Between lazy pulses of swell, glossy black waves reflect shimmers of starlight. The clamouring voices of the boat’s other passengers have faded to silence now I’ve found this secluded spot on the prow. I perch high on a railing, turn my face towards the cold North Star, and for the first time in days it feels like I’m alone.

The aurora isn’t as bright or strong as I’d hoped for, but the skies are clear and the constellations have been peppered by the silver streaks of shooting stars ever since we left Reykjavik harbour. Dim or not, the green glowing ripples in the sky are unmistakable. It’s taken me thirty three years, and it still feels a little surreal, but there across the horizon are the northern lights.

Now that I’m here I’m not sure how I expected to feel, but I didn’t anticipate this sense of peace. I’ve slipped away from my brother and my friends to watch this by myself, and I’m glad for the solitude. The icy wind prickling at my face, the quiet menacing depths of the sea beneath, and the illuminated expanse of the inky sky above have all conspired to reorder my thoughts. The tranquility is infectious. There’s serenity in the stillness.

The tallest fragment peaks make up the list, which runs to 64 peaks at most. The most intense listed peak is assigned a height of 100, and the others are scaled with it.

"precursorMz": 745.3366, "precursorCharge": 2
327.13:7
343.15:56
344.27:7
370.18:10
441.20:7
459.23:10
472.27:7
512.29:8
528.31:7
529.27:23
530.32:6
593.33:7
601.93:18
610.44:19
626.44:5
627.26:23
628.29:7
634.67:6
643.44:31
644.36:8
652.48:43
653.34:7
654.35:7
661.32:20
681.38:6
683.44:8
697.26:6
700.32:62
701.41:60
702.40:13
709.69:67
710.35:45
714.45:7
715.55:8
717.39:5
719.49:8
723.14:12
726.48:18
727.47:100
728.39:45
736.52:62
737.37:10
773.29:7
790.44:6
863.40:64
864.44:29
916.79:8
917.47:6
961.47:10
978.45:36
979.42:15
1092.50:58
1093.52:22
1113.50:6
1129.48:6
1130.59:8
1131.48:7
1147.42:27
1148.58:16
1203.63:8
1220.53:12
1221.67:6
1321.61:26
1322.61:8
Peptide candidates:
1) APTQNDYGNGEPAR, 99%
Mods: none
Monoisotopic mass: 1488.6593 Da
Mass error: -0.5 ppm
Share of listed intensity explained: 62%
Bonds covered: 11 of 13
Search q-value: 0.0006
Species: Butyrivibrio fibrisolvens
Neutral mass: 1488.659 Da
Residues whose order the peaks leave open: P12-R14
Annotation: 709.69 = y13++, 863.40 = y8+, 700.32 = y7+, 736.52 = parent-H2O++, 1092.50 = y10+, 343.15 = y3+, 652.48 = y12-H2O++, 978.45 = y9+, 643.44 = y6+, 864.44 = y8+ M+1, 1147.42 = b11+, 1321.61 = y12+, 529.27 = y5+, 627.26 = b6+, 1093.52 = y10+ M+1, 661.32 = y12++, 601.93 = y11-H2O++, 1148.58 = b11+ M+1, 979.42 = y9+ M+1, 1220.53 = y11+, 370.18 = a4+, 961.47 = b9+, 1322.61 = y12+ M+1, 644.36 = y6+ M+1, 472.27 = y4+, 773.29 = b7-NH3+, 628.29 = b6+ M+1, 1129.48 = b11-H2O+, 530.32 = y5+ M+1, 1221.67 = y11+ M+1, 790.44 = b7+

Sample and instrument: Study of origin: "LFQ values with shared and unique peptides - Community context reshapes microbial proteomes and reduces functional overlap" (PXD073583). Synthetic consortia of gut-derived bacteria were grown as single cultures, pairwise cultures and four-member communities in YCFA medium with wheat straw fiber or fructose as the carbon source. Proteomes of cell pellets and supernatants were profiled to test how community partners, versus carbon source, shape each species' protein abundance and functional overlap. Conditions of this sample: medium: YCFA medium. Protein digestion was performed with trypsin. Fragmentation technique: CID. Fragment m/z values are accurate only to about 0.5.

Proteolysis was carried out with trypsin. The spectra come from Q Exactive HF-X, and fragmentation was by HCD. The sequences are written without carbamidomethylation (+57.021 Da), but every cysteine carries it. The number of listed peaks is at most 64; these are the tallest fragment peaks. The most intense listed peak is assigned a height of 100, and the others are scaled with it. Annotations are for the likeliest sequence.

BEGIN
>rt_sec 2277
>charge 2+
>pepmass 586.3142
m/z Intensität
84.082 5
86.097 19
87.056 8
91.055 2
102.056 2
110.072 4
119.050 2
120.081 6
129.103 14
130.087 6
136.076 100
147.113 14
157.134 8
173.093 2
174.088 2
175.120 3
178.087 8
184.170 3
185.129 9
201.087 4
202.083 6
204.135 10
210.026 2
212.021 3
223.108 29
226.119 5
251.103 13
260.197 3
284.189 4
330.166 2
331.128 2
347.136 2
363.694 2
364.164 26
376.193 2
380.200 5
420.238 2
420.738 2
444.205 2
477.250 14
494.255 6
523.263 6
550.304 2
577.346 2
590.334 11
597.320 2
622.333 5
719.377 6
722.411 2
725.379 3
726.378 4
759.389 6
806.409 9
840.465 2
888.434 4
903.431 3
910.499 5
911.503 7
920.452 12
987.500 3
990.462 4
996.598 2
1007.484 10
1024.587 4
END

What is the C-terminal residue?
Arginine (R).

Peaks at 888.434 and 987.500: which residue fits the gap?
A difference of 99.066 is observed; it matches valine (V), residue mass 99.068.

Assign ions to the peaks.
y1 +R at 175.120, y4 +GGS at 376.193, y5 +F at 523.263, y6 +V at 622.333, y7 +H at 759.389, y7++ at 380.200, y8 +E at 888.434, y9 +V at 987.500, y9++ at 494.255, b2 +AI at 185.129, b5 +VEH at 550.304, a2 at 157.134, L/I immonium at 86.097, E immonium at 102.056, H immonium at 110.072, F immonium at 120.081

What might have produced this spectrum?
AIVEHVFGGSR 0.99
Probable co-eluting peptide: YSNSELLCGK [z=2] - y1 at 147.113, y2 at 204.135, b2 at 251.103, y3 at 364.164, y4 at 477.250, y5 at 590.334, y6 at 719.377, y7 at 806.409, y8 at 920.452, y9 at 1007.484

The city glows golden behind me. My eyes are transfixed by the faint ribbon of green that flickers and burns out in front. I sip whisky from the hip flask I smuggled aboard and try to soak up every detail. It’ll be time to turn back soon enough.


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